The UW Law & Entrepreneurship Clinic, in collaboration with Absolutely Art, is sponsoring a discussion on copyright issues for artists on Tuesday, June 28th, from 5:30 PM to 7:30 PM. The discussion will be followed by a reception showcasing five talented local artists.
Featured artists include: Doug Hoffman, Jesy Grose, The Moxie League, Dane Arts Mural Arts & SAIL West Students, Monica Urbanic and Magda Bowen. There will also be a jewelry trunk show featuring Phrannie Lyons.
The Law & Entrepreneurship Clinic is located in the @1403 building at 1403 University Ave, 2nd floor. Please RSVP on this event page. Light refreshments and snacks will be served.
As seen by the UW Law School. . . Prickly pear cacti in bloom near Chadbourne Hall.
Photo by UW Law Library Acquisitions Assistant, Lisa Pfaff.
The Law Library of Congress has recently released a full collection of historical volumes of the Federal Register online. The collection begins with the first Federal Register in 1936 and contains all daily volumes through 1993.
For more information, see the announcement from the Law Library of Congress.
Do you have a collection of analog materials (like home movies, video tapes, audio cassettes) or paper documents (photographs, etc.) that you’d like to digitize but don’t have the equipment to do so? Then check out the Madison Public Library Central Branch’s new Personal Archiving Lab.
The Personal Archiving Lab supports the following formats:
- VHS tapes
- VHS-C tapes
- DVDs (not BlueRay)
- Audio cassettes
- MiniDV tapes
- Hi-8 tapes
- Photographs / negatives / slides
- Paper-based documents
Here is the latest faculty scholarship appearing in the University of Wisconsin Law School Legal Studies Research Papers series found on SSRN.
The University of Wisconsin Law School Legal Studies journal contains abstracts and papers from this institution focused on this area of scholarly research. To access all the papers in this series, please use the following URL: http://www.ssrn.com/link/u-wisconsin-legal-studies.html
A free alternative to The Bluebook legal citation guide is now available. The Indigo Book, formerly called “Baby Blue,” is available online without charge in PDF or HTML.
To make legal citation more accessible, the team behind The Indigo Book, led by Carl Malamud of Public.Resource.Org, separated the widely used system of citation codified in The Bluebook from its particularized expression thus avoiding infringement of that work’s copyright.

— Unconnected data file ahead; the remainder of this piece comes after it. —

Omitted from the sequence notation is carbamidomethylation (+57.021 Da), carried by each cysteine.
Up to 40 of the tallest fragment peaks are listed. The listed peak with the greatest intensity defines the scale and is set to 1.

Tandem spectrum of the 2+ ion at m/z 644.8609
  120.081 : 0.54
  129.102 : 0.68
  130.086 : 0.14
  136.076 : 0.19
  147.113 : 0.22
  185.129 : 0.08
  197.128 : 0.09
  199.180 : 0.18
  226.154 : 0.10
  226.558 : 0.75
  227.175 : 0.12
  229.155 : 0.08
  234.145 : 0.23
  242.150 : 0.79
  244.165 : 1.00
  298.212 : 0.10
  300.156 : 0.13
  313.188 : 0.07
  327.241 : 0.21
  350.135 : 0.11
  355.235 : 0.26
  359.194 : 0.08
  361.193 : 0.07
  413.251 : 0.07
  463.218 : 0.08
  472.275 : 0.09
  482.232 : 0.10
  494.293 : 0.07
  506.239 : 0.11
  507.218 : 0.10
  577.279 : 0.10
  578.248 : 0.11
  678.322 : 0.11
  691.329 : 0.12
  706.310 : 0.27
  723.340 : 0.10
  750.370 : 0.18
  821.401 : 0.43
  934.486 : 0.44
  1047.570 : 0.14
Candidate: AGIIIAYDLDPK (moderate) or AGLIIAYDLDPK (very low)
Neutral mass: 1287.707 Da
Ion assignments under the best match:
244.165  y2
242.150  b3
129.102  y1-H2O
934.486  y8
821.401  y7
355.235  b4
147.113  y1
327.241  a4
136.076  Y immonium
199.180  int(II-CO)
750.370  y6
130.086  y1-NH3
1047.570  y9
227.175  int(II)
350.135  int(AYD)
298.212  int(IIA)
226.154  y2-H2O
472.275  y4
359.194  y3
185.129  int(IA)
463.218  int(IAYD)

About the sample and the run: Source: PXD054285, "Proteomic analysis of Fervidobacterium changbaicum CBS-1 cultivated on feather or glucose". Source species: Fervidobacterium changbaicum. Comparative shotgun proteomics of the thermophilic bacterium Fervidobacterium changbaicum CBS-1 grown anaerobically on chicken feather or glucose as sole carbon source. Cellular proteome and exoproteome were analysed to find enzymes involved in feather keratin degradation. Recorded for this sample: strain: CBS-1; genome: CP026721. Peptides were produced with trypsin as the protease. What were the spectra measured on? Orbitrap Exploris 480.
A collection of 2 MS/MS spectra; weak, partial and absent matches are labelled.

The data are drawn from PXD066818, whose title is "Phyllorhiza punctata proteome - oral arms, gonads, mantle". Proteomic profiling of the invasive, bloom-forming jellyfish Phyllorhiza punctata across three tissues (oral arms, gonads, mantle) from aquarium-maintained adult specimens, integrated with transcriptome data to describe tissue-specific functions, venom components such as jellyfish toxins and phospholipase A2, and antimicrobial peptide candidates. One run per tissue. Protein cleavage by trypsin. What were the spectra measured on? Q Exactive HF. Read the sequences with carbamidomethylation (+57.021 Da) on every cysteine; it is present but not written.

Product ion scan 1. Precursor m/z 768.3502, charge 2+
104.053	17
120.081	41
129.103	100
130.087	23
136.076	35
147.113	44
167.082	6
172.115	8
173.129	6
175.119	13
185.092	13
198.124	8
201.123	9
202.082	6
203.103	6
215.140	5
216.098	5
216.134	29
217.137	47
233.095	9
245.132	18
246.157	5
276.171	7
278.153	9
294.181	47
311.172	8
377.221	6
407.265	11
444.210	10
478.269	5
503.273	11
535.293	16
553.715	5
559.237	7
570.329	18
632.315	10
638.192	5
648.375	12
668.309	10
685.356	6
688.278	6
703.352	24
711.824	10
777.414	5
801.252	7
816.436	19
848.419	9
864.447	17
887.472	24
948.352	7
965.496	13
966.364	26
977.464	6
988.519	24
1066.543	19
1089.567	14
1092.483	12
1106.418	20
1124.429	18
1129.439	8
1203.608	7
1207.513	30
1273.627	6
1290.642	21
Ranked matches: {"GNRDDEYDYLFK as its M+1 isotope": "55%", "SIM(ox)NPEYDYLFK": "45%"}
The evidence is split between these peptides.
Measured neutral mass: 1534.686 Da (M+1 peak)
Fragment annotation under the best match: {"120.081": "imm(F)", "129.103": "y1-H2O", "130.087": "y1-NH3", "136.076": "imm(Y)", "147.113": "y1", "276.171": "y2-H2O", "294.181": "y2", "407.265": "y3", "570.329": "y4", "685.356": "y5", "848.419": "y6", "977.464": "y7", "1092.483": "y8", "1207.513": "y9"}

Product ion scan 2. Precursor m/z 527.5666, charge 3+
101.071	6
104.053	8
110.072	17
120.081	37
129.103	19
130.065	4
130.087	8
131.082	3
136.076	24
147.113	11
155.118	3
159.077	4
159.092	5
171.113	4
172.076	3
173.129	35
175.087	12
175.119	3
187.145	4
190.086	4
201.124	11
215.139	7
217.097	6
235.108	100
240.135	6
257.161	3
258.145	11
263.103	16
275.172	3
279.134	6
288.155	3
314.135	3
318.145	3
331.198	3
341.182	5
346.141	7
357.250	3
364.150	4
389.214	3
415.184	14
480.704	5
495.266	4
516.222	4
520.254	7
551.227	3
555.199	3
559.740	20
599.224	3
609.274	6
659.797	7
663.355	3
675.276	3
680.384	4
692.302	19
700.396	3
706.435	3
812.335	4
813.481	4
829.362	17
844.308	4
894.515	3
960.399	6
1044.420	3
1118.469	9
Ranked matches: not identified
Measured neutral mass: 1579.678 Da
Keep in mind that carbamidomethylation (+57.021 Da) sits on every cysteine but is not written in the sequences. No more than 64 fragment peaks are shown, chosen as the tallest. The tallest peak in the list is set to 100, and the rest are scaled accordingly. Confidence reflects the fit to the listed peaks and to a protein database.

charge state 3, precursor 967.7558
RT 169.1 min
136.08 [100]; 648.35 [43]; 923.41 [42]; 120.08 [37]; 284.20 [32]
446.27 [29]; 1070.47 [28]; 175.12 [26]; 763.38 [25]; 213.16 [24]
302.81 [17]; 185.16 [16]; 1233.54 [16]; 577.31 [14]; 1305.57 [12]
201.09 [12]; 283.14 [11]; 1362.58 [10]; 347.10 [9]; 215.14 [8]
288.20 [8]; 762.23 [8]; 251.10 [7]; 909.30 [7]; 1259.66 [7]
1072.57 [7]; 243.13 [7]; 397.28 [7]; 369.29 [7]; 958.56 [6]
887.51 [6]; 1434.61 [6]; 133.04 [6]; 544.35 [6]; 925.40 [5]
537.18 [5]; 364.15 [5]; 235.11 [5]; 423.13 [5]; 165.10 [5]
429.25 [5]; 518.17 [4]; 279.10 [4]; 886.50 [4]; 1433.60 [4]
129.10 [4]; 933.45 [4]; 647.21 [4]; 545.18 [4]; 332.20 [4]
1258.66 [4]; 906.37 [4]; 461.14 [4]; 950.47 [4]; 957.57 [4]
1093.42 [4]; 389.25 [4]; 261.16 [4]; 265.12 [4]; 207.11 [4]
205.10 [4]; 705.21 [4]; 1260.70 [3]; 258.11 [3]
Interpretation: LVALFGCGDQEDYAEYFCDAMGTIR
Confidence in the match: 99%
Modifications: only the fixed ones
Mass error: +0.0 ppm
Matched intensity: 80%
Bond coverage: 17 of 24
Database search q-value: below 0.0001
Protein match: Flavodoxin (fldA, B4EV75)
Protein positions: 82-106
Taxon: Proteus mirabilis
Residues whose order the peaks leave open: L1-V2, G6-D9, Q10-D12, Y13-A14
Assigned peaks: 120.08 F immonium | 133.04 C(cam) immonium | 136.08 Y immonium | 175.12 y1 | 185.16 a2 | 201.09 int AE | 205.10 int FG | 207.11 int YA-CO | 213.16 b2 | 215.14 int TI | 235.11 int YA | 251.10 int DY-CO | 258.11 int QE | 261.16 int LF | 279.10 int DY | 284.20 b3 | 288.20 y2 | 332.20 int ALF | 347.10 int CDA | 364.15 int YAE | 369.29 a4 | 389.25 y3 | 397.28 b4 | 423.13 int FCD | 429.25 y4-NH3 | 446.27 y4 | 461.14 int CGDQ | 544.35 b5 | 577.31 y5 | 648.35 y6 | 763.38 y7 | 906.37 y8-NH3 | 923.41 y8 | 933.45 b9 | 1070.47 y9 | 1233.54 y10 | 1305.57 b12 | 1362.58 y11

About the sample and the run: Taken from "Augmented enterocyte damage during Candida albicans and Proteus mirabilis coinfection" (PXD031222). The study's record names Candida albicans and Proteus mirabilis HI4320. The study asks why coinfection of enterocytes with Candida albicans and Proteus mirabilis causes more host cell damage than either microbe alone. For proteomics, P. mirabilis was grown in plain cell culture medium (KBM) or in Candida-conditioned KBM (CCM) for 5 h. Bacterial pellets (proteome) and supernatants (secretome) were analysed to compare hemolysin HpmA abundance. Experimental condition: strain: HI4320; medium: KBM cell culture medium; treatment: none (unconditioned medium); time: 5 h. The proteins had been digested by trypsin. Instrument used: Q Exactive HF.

The blog, Citing Legally explains:
Working under the guidance of NYU copyright expert, Professor Christopher Sprigman, a team of students spent over a year meticulously separating the “system of citation” reflected in The Bluebook from that manual’s expressive content – its language, examples, and organization. The Indigo Book is the result . . .
As the work’s forward explains, providing “pro se litigants, prisoners, and others seeking justice but … lack[ing] resources … effective access to the system lawyers use to cite to the law” was, for its creators, an important goal.
New Legal Realism Conversations is a website devoted to the Law-and-Society movement approach to interdisciplinary legal studies: “We believe that all of the social sciences have a contribution to make to our understanding of law. ”
Since January, the NLRC blog has featured reminiscences by UW Law School Professors Marc Galanter and Stewart Macaulay. Most recently, Macaulay responds to Galanter’s comments about the University of Chicago Law School in the mid-1950s.
Hat tip to UW Law School Professor Elizabeth Mertz.
Last month, the Wisconsin Supreme Court approved a
new rule requiring mandatory electronic filing statewide. (Wis. Stat. § 801.18)
According to a recent edition of The Third Branch, the quarterly newsletter of the Wisconsin court system, the mandatory eFiling rule takes effect July 1 but will be phased in gradually over the next three years.
Mandatory eFiling will be established first in a small number of pilot counties that already offer voluntary eFiling in civil, family, small claims and paternity cases and then expand in those case types to other counties statewide by the end of 2017. Other case types will be added with a targeted completion date for mandatory eFiling in all case types statewide by Dec. 31, 2019.
The court’s CCAP staff will implement the program with initial help from contractors.
From Robert Ambrogi’s Law Sites:
A class action lawsuit filed yesterday in federal court in Washington, D.C., challenges the fees charged by PACER, the federal courts’ online court records system, as excessive. The lawsuit seeks to obtain relief on behalf of “all individuals and entities who have paid fees for the use of PACER within the past six years, excluding class counsel and agencies of the federal government.”
The lawsuit, filed by the Alliance for Justice, the National Veterans Legal Services Program and the National Consumer Law Center, claims that the Administrative Office of the U.S. Courts is violating the E-Government Act of 2002, which mandates that the fees to access court records online cannot exceed the amount needed to maintain the system itself.
The lawsuit alleges that the Administrative Office has improperly increased fees to cover other costs such as courtroom audio systems and flat-screen televisions in jury boxes.